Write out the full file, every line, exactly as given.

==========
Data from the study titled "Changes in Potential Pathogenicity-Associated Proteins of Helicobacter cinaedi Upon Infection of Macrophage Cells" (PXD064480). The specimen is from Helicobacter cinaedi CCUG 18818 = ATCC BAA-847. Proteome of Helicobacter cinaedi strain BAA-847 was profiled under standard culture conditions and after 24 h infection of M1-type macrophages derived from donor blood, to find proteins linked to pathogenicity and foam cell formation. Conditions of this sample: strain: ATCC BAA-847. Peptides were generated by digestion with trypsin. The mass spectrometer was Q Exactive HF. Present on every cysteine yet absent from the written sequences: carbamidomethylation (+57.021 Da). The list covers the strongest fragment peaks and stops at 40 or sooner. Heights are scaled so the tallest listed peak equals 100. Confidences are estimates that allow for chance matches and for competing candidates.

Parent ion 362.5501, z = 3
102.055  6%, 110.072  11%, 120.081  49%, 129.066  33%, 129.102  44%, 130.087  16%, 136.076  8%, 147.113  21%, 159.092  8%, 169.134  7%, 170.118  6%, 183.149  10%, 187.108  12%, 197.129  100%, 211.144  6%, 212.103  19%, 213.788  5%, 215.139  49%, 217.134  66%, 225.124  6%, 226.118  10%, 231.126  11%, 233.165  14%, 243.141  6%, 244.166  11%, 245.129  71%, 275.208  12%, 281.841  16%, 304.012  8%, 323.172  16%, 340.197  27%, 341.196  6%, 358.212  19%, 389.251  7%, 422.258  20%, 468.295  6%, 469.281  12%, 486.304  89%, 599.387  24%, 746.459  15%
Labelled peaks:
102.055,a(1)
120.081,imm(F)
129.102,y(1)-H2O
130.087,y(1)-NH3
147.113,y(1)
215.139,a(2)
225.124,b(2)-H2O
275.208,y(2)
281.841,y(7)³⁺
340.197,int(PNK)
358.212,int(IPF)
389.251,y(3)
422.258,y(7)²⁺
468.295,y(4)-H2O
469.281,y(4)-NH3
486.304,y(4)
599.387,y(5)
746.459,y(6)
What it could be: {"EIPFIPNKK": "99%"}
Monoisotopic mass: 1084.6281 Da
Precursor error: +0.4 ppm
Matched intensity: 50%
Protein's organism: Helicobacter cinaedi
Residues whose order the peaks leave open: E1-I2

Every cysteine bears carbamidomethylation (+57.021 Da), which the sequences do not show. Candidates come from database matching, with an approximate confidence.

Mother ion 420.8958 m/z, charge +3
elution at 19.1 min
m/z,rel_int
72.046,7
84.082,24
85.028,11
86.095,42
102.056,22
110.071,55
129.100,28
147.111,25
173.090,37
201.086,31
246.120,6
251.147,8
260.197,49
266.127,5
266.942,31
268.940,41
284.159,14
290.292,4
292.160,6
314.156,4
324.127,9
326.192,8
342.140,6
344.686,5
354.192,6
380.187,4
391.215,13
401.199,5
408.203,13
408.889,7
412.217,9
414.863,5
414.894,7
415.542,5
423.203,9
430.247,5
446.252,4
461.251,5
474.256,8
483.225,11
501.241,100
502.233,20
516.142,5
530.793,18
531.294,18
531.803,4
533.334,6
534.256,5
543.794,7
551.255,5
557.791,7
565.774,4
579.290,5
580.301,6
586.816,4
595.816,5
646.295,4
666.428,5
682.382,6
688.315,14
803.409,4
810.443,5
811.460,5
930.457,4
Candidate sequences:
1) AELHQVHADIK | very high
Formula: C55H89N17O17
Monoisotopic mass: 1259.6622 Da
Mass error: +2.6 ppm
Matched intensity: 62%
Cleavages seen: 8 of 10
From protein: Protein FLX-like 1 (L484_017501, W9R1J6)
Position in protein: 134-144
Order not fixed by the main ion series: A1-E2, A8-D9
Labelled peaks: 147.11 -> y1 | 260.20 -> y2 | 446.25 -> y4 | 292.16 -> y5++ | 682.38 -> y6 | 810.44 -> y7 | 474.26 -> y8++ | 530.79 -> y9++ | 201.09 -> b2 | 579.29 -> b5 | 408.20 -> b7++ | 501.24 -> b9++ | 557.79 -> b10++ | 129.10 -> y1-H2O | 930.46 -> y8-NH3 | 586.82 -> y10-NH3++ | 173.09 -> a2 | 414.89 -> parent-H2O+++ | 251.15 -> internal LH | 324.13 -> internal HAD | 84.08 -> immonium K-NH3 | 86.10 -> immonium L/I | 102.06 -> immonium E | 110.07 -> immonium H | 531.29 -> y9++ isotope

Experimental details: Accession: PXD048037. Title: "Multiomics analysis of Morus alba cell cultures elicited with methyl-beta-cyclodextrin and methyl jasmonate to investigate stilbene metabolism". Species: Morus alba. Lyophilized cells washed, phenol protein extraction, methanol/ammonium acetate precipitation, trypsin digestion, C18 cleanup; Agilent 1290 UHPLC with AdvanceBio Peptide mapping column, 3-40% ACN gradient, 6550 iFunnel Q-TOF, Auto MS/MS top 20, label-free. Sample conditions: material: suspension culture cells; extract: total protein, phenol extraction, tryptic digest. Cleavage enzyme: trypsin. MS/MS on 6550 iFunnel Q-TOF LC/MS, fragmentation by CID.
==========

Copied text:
Data from the study titled "Changes in Potential Pathogenicity-Associated Proteins of Helicobacter cinaedi Upon Infection of Macrophage Cells" (PXD064480). The specimen is from Helicobacter cinaedi CCUG 18818 = ATCC BAA-847. Proteome of Helicobacter cinaedi strain BAA-847 was profiled under standard culture conditions and after 24 h infection of M1-type macrophages derived from donor blood, to find proteins linked to pathogenicity and foam cell formation. Conditions of this sample: strain: ATCC BAA-847. Peptides were generated by digestion with trypsin. The mass spectrometer was Q Exactive HF. Present on every cysteine yet absent from the written sequences: carbamidomethylation (+57.021 Da). The list covers the strongest fragment peaks and stops at 40 or sooner. Heights are scaled so the tallest listed peak equals 100. Confidences are estimates that allow for chance matches and for competing candidates.

Parent ion 362.5501, z = 3
102.055  6%, 110.072  11%, 120.081  49%, 129.066  33%, 129.102  44%, 130.087  16%, 136.076  8%, 147.113  21%, 159.092  8%, 169.134  7%, 170.118  6%, 183.149  10%, 187.108  12%, 197.129  100%, 211.144  6%, 212.103  19%, 213.788  5%, 215.139  49%, 217.134  66%, 225.124  6%, 226.118  10%, 231.126  11%, 233.165  14%, 243.141  6%, 244.166  11%, 245.129  71%, 275.208  12%, 281.841  16%, 304.012  8%, 323.172  16%, 340.197  27%, 341.196  6%, 358.212  19%, 389.251  7%, 422.258  20%, 468.295  6%, 469.281  12%, 486.304  89%, 599.387  24%, 746.459  15%
Labelled peaks:
102.055,a(1)
120.081,imm(F)
129.102,y(1)-H2O
130.087,y(1)-NH3
147.113,y(1)
215.139,a(2)
225.124,b(2)-H2O
275.208,y(2)
281.841,y(7)³⁺
340.197,int(PNK)
358.212,int(IPF)
389.251,y(3)
422.258,y(7)²⁺
468.295,y(4)-H2O
469.281,y(4)-NH3
486.304,y(4)
599.387,y(5)
746.459,y(6)
What it could be: {"EIPFIPNKK": "99%"}
Monoisotopic mass: 1084.6281 Da
Precursor error: +0.4 ppm
Matched intensity: 50%
Protein's organism: Helicobacter cinaedi
Residues whose order the peaks leave open: E1-I2

Every cysteine bears carbamidomethylation (+57.021 Da), which the sequences do not show. Candidates come from database matching, with an approximate confidence.

Mother ion 420.8958 m/z, charge +3
elution at 19.1 min
m/z,rel_int
72.046,7
84.082,24
85.028,11
86.095,42
102.056,22
110.071,55
129.100,28
147.111,25
173.090,37
201.086,31
246.120,6
251.147,8
260.197,49
266.127,5
266.942,31
268.940,41
284.159,14
290.292,4
292.160,6
314.156,4
324.127,9
326.192,8
342.140,6
344.686,5
354.192,6
380.187,4
391.215,13
401.199,5
408.203,13
408.889,7
412.217,9
414.863,5
414.894,7
415.542,5
423.203,9
430.247,5
446.252,4
461.251,5
474.256,8
483.225,11
501.241,100
502.233,20
516.142,5
530.793,18
531.294,18
531.803,4
533.334,6
534.256,5
543.794,7
551.255,5
557.791,7
565.774,4
579.290,5
580.301,6
586.816,4
595.816,5
646.295,4
666.428,5
682.382,6
688.315,14
803.409,4
810.443,5
811.460,5
930.457,4
Candidate sequences:
1) AELHQVHADIK | very high
Formula: C55H89N17O17
Monoisotopic mass: 1259.6622 Da
Mass error: +2.6 ppm
Matched intensity: 62%
Cleavages seen: 8 of 10
From protein: Protein FLX-like 1 (L484_017501, W9R1J6)
Position in protein: 134-144
Order not fixed by the main ion series: A1-E2, A8-D9
Labelled peaks: 147.11 -> y1 | 260.20 -> y2 | 446.25 -> y4 | 292.16 -> y5++ | 682.38 -> y6 | 810.44 -> y7 | 474.26 -> y8++ | 530.79 -> y9++ | 201.09 -> b2 | 579.29 -> b5 | 408.20 -> b7++ | 501.24 -> b9++ | 557.79 -> b10++ | 129.10 -> y1-H2O | 930.46 -> y8-NH3 | 586.82 -> y10-NH3++ | 173.09 -> a2 | 414.89 -> parent-H2O+++ | 251.15 -> internal LH | 324.13 -> internal HAD | 84.08 -> immonium K-NH3 | 86.10 -> immonium L/I | 102.06 -> immonium E | 110.07 -> immonium H | 531.29 -> y9++ isotope

Experimental details: Accession: PXD048037. Title: "Multiomics analysis of Morus alba cell cultures elicited with methyl-beta-cyclodextrin and methyl jasmonate to investigate stilbene metabolism". Species: Morus alba. Lyophilized cells washed, phenol protein extraction, methanol/ammonium acetate precipitation, trypsin digestion, C18 cleanup; Agilent 1290 UHPLC with AdvanceBio Peptide mapping column, 3-40% ACN gradient, 6550 iFunnel Q-TOF, Auto MS/MS top 20, label-free. Sample conditions: material: suspension culture cells; extract: total protein, phenol extraction, tryptic digest. Cleavage enzyme: trypsin. MS/MS on 6550 iFunnel Q-TOF LC/MS, fragmentation by CID.